where θd, i∼N(0, σ), ηd, j∼N(0, τ), θf, i∼N(0, σ), and ηf, j∼N(0, τ) are the sender (nominator) and receiver (nominated) random effects, respectively. We analyze the data using the logit link g(p) = log(p/(1−p)). The fixed-effect parameters λ = (λd, λf)T, β = (βd, βf)T, and γ = (γd, γf)T quantify the effects of reciprocity, the health behavior variables, and the other covariates on the probability of a given tie dissolving (equation (1)) or forming (equation (2)), respectively. The models given by (1) and (2) are Markov conditional on the latent variables (i.e. random effects) for actors' sender and receiver effects and so the probability of tie transitions depend only on the current state of the tie and actor-specific latent variables. The models are thus a hierarchical generalized linear model with a bivariate random effect and lagged outcomes to account for cross-sectional and longitudinal dependence. While dyadic independence is a strong assumption, it is made more believable by the fact that the assumption is conditional on observed and unobserved actor-level attributes and associated effects 21. We compared the models presented in this paper to those with random effects for each dyad but found that they did not improve upon the bivariate actor-level random effect specifications in (1) and (2).
Because θi = (θd, i, θf, i)T and ηj = (ηd, j, ηf, j)T are random, inferences about β, λ, and γ are based on variation both between and within ties such that the weight of the former decreases as τ2 increases. We are interested in the effects of the predictors on individuals' close friend choices, as opposed to population average effects, so inferences focus on the parameters themselves rather than on marginal effects that average over observed (zijt) and unobserved (θ, η) variables.
The predictors are lagged to ensure that β is the effect of differences in health traits between individuals on their friendship status and not the reverse. Consequently, data from the first exam are only used to form predictors and do not contribute records used in model fitting. To estimate the effect of changes in health traits on tie dissolution and tie formation, a sensitivity analysis in which both xijt−1 and xijt are included in the model was performed.
If not for the situation when a study participant nominates multiple persons (the interviewer has no prerogative to pick one over another and so records all nominations), the sender variance components (σ, σ) would be pure measures of unobserved heterogeneity between exams in the propensity of an individual to dissolve or form a tie. The receiver variance components (τ, τ) quantify unobserved heterogeneity between individuals within and across exams. We refrained from fitting a hierarchical extension of the p2 model 22, 23, a traditional model for dyadic data, for two reasons. First, because the FHS only requires that participants name a single close friend at each exam, (σ, σ) are expected to be very small relative to (τ, τ) and possibly close to 0, making the correlation between sender and receiver effects, a key parameter of the p2 model, difficult to estimate. Second, the separable tie-dissolution/tie-formation model in (1) and (2) is easier to fit (especially on a network the size of ours) 24, 25.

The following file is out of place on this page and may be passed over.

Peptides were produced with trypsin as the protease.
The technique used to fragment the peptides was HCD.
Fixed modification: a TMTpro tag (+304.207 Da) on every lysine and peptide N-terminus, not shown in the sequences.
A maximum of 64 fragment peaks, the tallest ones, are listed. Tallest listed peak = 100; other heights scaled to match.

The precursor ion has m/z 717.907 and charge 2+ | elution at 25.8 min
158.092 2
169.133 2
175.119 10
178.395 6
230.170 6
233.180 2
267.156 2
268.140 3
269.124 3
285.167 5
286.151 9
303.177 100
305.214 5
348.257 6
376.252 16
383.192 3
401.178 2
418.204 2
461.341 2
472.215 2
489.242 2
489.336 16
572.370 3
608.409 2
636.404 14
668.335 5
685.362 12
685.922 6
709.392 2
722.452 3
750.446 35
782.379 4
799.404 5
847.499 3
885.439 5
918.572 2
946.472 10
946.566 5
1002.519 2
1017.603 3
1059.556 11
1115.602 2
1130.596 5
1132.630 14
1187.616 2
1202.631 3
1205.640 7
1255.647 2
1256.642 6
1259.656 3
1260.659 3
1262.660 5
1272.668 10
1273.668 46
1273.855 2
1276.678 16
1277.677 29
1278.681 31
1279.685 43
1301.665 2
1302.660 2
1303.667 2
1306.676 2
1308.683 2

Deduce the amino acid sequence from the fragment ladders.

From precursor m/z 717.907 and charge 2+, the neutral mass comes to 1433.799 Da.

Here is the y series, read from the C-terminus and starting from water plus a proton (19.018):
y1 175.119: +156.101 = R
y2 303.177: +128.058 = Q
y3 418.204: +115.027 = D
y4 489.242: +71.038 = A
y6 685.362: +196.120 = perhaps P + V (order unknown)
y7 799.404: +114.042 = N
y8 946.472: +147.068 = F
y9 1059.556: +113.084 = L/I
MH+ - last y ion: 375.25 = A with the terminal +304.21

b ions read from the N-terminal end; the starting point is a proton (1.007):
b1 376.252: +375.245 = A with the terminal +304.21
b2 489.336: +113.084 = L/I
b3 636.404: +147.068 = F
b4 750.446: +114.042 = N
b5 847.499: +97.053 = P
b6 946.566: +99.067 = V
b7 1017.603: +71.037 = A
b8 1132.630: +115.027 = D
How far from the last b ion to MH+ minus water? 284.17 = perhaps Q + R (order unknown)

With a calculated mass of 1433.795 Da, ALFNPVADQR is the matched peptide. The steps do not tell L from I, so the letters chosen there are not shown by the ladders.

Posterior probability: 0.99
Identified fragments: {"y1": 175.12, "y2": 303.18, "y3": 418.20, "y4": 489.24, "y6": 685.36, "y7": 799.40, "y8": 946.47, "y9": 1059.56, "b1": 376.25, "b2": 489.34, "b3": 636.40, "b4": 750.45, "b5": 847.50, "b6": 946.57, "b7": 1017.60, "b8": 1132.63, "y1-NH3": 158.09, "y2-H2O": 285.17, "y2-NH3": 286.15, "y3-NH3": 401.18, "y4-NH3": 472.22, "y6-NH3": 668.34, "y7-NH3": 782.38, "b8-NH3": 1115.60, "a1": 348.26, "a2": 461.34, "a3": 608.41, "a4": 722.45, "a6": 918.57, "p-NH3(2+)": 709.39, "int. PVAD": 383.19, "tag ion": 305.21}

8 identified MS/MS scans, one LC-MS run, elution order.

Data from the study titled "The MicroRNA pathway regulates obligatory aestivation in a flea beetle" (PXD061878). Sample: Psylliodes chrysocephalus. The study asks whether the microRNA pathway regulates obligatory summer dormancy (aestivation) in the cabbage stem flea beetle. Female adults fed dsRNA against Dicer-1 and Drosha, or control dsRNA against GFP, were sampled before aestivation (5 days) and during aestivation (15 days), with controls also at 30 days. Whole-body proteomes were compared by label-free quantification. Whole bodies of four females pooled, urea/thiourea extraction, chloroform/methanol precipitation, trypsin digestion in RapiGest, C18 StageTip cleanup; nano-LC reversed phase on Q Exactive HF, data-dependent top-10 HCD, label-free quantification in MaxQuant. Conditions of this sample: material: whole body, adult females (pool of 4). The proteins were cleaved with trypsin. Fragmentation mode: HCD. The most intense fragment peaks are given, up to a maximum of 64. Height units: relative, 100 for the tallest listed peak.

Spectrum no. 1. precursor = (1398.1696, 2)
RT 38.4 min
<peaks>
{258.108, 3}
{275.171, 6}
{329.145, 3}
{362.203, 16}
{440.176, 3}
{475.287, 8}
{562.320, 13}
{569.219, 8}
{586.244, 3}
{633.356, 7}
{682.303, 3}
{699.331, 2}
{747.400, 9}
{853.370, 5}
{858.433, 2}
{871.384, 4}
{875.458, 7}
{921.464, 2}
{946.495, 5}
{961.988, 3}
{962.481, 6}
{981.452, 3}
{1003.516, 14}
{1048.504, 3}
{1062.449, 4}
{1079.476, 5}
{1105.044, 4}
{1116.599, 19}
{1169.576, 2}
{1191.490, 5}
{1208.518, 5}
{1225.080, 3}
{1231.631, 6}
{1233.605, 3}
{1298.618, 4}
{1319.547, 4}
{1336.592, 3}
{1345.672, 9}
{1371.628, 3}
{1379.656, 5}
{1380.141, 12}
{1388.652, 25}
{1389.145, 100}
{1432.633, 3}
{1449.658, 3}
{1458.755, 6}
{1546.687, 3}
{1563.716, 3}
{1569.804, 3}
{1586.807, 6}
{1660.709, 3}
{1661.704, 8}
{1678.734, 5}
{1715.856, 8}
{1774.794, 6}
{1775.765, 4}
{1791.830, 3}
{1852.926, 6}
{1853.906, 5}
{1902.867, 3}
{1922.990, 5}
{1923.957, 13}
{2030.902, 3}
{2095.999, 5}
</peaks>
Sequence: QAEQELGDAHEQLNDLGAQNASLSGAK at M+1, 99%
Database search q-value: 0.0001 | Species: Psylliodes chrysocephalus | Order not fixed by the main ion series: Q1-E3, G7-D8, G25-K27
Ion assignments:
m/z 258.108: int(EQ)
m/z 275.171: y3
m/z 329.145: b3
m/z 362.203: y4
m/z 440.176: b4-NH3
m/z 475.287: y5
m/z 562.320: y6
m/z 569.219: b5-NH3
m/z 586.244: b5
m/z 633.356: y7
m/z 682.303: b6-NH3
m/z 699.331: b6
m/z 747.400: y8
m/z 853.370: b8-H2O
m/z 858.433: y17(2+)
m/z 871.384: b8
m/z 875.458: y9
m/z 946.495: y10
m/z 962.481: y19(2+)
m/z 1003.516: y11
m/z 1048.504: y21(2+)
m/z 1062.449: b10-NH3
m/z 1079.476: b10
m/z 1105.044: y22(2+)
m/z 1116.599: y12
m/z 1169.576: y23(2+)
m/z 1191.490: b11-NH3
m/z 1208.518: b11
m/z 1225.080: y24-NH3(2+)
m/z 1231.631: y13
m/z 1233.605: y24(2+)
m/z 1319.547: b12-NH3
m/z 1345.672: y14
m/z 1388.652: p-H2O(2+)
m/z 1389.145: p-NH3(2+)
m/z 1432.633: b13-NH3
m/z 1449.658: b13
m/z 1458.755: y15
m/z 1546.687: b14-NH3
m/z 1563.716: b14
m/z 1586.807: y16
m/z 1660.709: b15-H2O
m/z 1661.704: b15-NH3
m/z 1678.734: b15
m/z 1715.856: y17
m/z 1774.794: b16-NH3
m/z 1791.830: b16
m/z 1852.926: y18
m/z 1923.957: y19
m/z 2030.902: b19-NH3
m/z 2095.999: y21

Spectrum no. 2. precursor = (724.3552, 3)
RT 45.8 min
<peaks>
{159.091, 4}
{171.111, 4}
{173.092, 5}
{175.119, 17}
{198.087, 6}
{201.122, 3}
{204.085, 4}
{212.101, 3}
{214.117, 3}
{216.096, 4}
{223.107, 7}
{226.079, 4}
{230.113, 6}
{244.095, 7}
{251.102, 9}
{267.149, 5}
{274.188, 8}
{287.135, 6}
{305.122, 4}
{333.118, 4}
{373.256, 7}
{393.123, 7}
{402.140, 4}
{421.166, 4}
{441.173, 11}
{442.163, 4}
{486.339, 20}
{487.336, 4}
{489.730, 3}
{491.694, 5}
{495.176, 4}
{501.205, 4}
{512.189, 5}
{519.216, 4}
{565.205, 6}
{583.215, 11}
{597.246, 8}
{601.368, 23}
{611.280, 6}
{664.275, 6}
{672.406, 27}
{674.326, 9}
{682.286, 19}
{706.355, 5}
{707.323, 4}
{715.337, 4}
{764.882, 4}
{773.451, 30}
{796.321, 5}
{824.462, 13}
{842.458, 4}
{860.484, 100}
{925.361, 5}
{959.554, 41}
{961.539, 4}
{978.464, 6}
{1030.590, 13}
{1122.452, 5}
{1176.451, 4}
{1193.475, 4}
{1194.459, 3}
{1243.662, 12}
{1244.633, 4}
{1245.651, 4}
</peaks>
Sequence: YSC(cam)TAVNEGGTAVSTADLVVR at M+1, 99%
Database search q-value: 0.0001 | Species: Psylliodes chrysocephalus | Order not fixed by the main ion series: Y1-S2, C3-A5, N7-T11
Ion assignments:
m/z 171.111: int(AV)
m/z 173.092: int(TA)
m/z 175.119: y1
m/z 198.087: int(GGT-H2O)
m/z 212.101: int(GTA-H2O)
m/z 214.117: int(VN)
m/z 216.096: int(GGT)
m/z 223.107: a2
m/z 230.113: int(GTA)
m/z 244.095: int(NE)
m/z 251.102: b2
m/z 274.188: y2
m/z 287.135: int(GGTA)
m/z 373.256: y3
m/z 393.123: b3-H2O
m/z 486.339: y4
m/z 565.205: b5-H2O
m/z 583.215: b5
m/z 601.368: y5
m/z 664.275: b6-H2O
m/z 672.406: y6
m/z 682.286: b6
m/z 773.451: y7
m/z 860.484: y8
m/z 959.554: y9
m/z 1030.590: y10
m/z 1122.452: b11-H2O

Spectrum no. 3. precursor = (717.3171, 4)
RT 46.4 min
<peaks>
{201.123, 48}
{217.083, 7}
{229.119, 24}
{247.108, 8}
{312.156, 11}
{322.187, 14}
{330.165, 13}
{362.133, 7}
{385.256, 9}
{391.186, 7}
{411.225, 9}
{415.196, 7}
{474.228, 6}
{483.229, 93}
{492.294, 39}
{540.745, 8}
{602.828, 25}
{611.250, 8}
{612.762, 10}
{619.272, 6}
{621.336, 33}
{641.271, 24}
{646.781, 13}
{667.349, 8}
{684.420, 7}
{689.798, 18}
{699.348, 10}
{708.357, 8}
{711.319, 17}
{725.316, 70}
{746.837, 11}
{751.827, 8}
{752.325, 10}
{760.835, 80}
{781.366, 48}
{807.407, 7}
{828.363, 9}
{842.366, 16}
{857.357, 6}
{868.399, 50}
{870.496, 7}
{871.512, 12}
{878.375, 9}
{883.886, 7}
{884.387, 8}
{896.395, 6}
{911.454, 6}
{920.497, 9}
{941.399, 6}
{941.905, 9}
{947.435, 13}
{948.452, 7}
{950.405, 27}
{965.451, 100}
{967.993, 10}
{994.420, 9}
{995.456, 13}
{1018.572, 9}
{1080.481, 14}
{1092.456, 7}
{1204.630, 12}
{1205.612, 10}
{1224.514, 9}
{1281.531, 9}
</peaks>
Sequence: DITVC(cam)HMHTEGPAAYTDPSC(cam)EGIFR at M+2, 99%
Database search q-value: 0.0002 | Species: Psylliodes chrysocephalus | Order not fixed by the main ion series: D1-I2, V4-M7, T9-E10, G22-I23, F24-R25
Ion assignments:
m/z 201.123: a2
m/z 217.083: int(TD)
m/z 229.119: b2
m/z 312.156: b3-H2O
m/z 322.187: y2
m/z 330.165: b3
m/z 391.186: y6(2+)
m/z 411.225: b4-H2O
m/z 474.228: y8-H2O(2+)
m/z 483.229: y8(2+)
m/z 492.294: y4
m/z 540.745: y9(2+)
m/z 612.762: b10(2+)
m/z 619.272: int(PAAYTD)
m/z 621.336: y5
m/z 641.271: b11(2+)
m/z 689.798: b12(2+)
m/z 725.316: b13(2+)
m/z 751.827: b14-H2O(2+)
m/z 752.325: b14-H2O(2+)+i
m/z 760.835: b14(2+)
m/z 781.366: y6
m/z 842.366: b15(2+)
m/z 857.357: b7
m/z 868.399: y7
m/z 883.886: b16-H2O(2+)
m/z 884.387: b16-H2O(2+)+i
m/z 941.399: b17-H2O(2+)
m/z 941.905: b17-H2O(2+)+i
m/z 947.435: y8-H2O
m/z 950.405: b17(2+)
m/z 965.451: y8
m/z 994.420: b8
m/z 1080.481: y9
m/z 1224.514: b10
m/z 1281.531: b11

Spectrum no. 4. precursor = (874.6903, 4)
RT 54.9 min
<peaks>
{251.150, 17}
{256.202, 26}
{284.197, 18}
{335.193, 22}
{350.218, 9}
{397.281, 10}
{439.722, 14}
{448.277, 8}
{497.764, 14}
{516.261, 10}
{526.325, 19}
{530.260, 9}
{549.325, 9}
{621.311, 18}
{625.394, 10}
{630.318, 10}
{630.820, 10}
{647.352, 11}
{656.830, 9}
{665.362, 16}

Initially, we fit separate models for each trait. Thus, in the first model xijt−1 contained the predictors summarizing the actors' BMI; a separate model evaluates the predictors of body proportion, muscularity, and so on through the remaining traits of interest (depression, blood pressure, height, smoking, personality type, birth order, only child, handedness). This allows the marginal effect of each health trait to be determined. We then tested whether controlling for other traits modified the effect(s) of the trait being analyzed. However, with the exception of BMI and smoking, and BMI and body proportion, the traits had very little impact on each other, implying that modeling a single trait at a time was sufficient. In particular, we were concerned that the effects of BMI and smoking may not be fully revealed if they are not inferred from a single model as it is well known that smoking can be a form of weight control 26. Indeed, the joint inclusion of BMI and smoking increased the magnitude of the BMI tie-formation and the smoking tie-dissolution effects, the latter becoming significant at the 0.05 level (Section 3.2). The correlations between the estimated coefficients of the BMI and smoking variables are (surprisingly) small, ranging from −0.033 (BMI and Smoke) to 0.083 (BMI and Smoke). It makes sense that the largest and most positive correlation should occur between BMI and Smoke as these predictors are both measures of prevalence.